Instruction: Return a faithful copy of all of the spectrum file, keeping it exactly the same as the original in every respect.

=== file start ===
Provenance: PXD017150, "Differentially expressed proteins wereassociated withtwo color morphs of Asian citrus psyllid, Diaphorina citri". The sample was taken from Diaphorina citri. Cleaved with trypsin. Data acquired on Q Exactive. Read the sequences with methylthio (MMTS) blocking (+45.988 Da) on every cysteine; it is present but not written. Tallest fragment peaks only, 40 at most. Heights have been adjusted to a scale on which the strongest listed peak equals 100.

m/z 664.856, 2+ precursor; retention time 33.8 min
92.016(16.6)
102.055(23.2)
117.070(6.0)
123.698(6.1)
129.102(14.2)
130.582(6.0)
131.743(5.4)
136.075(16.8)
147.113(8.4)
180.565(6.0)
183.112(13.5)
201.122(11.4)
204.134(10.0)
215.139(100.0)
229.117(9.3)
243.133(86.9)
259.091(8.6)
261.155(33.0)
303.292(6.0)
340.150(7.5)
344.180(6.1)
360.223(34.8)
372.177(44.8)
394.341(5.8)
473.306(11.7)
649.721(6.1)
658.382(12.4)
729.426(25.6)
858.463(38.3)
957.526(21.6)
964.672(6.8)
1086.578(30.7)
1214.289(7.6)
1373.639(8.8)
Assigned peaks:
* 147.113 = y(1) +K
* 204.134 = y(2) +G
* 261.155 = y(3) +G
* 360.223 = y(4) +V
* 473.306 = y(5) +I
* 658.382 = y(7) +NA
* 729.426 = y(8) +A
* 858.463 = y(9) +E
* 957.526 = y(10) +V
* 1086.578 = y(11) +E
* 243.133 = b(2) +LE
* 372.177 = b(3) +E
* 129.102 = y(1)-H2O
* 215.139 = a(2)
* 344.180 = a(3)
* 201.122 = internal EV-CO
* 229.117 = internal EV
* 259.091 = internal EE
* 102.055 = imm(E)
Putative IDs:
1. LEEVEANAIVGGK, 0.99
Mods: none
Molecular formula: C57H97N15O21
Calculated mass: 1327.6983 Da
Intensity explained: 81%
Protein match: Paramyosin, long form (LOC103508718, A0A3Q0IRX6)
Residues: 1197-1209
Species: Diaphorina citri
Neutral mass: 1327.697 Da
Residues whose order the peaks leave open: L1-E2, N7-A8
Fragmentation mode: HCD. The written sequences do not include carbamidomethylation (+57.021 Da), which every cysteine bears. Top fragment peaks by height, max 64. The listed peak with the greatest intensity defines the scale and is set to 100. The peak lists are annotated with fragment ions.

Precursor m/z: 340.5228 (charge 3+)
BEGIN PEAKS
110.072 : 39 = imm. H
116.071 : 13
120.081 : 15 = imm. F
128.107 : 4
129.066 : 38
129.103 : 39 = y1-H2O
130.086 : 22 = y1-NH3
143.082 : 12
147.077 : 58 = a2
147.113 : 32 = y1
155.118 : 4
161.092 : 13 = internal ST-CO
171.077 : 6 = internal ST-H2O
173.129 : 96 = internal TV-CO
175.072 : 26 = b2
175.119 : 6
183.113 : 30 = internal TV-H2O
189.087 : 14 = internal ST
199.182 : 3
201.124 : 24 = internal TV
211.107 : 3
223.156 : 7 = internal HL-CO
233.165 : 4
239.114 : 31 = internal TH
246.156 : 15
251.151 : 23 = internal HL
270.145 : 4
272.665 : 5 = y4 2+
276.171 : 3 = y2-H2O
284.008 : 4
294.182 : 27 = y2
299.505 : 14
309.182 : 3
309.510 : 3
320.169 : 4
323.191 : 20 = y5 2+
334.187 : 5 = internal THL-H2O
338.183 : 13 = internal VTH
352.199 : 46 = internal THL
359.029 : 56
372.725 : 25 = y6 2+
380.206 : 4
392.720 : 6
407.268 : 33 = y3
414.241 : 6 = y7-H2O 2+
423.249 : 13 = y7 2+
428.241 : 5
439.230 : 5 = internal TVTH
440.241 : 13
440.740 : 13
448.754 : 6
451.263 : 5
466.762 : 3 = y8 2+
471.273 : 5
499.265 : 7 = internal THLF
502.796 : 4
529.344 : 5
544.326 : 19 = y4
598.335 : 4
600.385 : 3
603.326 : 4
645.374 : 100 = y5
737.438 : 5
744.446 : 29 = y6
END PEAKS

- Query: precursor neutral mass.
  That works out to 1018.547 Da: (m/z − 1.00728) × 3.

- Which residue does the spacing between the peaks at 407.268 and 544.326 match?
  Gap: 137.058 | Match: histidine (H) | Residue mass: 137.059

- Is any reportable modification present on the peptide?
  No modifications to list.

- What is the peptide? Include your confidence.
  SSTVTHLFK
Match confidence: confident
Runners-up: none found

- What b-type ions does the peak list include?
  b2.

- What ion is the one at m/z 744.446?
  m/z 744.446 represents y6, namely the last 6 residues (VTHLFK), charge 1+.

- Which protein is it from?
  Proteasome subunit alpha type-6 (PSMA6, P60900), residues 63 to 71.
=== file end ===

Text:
Provenance: PXD017150, "Differentially expressed proteins wereassociated withtwo color morphs of Asian citrus psyllid, Diaphorina citri". The sample was taken from Diaphorina citri. Cleaved with trypsin. Data acquired on Q Exactive. Read the sequences with methylthio (MMTS) blocking (+45.988 Da) on every cysteine; it is present but not written. Tallest fragment peaks only, 40 at most. Heights have been adjusted to a scale on which the strongest listed peak equals 100.

m/z 664.856, 2+ precursor; retention time 33.8 min
92.016(16.6)
102.055(23.2)
117.070(6.0)
123.698(6.1)
129.102(14.2)
130.582(6.0)
131.743(5.4)
136.075(16.8)
147.113(8.4)
180.565(6.0)
183.112(13.5)
201.122(11.4)
204.134(10.0)
215.139(100.0)
229.117(9.3)
243.133(86.9)
259.091(8.6)
261.155(33.0)
303.292(6.0)
340.150(7.5)
344.180(6.1)
360.223(34.8)
372.177(44.8)
394.341(5.8)
473.306(11.7)
649.721(6.1)
658.382(12.4)
729.426(25.6)
858.463(38.3)
957.526(21.6)
964.672(6.8)
1086.578(30.7)
1214.289(7.6)
1373.639(8.8)
Assigned peaks:
* 147.113 = y(1) +K
* 204.134 = y(2) +G
* 261.155 = y(3) +G
* 360.223 = y(4) +V
* 473.306 = y(5) +I
* 658.382 = y(7) +NA
* 729.426 = y(8) +A
* 858.463 = y(9) +E
* 957.526 = y(10) +V
* 1086.578 = y(11) +E
* 243.133 = b(2) +LE
* 372.177 = b(3) +E
* 129.102 = y(1)-H2O
* 215.139 = a(2)
* 344.180 = a(3)
* 201.122 = internal EV-CO
* 229.117 = internal EV
* 259.091 = internal EE
* 102.055 = imm(E)
Putative IDs:
1. LEEVEANAIVGGK, 0.99
Mods: none
Molecular formula: C57H97N15O21
Calculated mass: 1327.6983 Da
Intensity explained: 81%
Protein match: Paramyosin, long form (LOC103508718, A0A3Q0IRX6)
Residues: 1197-1209
Species: Diaphorina citri
Neutral mass: 1327.697 Da
Residues whose order the peaks leave open: L1-E2, N7-A8
Fragmentation mode: HCD. The written sequences do not include carbamidomethylation (+57.021 Da), which every cysteine bears. Top fragment peaks by height, max 64. The listed peak with the greatest intensity defines the scale and is set to 100. The peak lists are annotated with fragment ions.

Precursor m/z: 340.5228 (charge 3+)
BEGIN PEAKS
110.072 : 39 = imm. H
116.071 : 13
120.081 : 15 = imm. F
128.107 : 4
129.066 : 38
129.103 : 39 = y1-H2O
130.086 : 22 = y1-NH3
143.082 : 12
147.077 : 58 = a2
147.113 : 32 = y1
155.118 : 4
161.092 : 13 = internal ST-CO
171.077 : 6 = internal ST-H2O
173.129 : 96 = internal TV-CO
175.072 : 26 = b2
175.119 : 6
183.113 : 30 = internal TV-H2O
189.087 : 14 = internal ST
199.182 : 3
201.124 : 24 = internal TV
211.107 : 3
223.156 : 7 = internal HL-CO
233.165 : 4
239.114 : 31 = internal TH
246.156 : 15
251.151 : 23 = internal HL
270.145 : 4
272.665 : 5 = y4 2+
276.171 : 3 = y2-H2O
284.008 : 4
294.182 : 27 = y2
299.505 : 14
309.182 : 3
309.510 : 3
320.169 : 4
323.191 : 20 = y5 2+
334.187 : 5 = internal THL-H2O
338.183 : 13 = internal VTH
352.199 : 46 = internal THL
359.029 : 56
372.725 : 25 = y6 2+
380.206 : 4
392.720 : 6
407.268 : 33 = y3
414.241 : 6 = y7-H2O 2+
423.249 : 13 = y7 2+
428.241 : 5
439.230 : 5 = internal TVTH
440.241 : 13
440.740 : 13
448.754 : 6
451.263 : 5
466.762 : 3 = y8 2+
471.273 : 5
499.265 : 7 = internal THLF
502.796 : 4
529.344 : 5
544.326 : 19 = y4
598.335 : 4
600.385 : 3
603.326 : 4
645.374 : 100 = y5
737.438 : 5
744.446 : 29 = y6
END PEAKS

- Query: precursor neutral mass.
  That works out to 1018.547 Da: (m/z − 1.00728) × 3.

- Which residue does the spacing between the peaks at 407.268 and 544.326 match?
  Gap: 137.058 | Match: histidine (H) | Residue mass: 137.059

- Is any reportable modification present on the peptide?
  No modifications to list.

- What is the peptide? Include your confidence.
  SSTVTHLFK
Match confidence: confident
Runners-up: none found

- What b-type ions does the peak list include?
  b2.

- What ion is the one at m/z 744.446?
  m/z 744.446 represents y6, namely the last 6 residues (VTHLFK), charge 1+.

- Which protein is it from?
  Proteasome subunit alpha type-6 (PSMA6, P60900), residues 63 to 71.